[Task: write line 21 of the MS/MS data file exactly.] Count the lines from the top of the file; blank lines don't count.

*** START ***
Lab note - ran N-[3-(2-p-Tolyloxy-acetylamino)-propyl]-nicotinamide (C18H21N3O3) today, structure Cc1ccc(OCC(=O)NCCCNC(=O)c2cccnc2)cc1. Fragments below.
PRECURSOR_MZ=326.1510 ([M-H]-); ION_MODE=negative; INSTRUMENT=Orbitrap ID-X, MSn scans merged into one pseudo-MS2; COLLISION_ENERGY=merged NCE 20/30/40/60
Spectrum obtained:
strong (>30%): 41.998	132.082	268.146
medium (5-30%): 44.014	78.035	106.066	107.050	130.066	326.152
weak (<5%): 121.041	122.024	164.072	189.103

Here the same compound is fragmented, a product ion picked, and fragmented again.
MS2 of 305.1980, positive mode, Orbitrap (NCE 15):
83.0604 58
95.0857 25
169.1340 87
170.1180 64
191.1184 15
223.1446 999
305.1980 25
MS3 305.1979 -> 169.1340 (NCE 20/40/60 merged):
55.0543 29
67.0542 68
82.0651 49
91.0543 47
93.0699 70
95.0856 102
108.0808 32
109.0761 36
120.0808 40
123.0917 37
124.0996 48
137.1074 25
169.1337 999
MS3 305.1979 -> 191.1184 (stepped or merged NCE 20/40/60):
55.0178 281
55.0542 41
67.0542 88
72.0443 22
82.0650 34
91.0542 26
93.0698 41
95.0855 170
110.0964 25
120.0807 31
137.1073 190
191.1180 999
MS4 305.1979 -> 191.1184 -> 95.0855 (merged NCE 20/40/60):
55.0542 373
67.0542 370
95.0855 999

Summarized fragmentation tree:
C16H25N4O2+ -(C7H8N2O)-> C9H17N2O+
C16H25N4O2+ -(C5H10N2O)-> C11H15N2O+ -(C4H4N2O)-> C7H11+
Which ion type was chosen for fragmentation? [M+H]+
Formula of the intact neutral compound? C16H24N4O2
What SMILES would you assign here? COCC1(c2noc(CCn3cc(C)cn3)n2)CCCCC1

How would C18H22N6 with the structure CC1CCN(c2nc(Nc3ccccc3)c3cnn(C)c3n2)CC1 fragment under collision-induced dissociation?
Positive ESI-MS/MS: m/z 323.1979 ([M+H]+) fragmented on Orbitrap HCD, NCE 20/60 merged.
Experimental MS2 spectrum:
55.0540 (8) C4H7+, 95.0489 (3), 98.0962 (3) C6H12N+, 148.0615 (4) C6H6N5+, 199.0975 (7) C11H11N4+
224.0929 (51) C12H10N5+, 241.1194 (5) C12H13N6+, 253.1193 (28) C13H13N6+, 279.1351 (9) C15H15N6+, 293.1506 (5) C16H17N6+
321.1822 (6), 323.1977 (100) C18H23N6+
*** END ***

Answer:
93.0699 70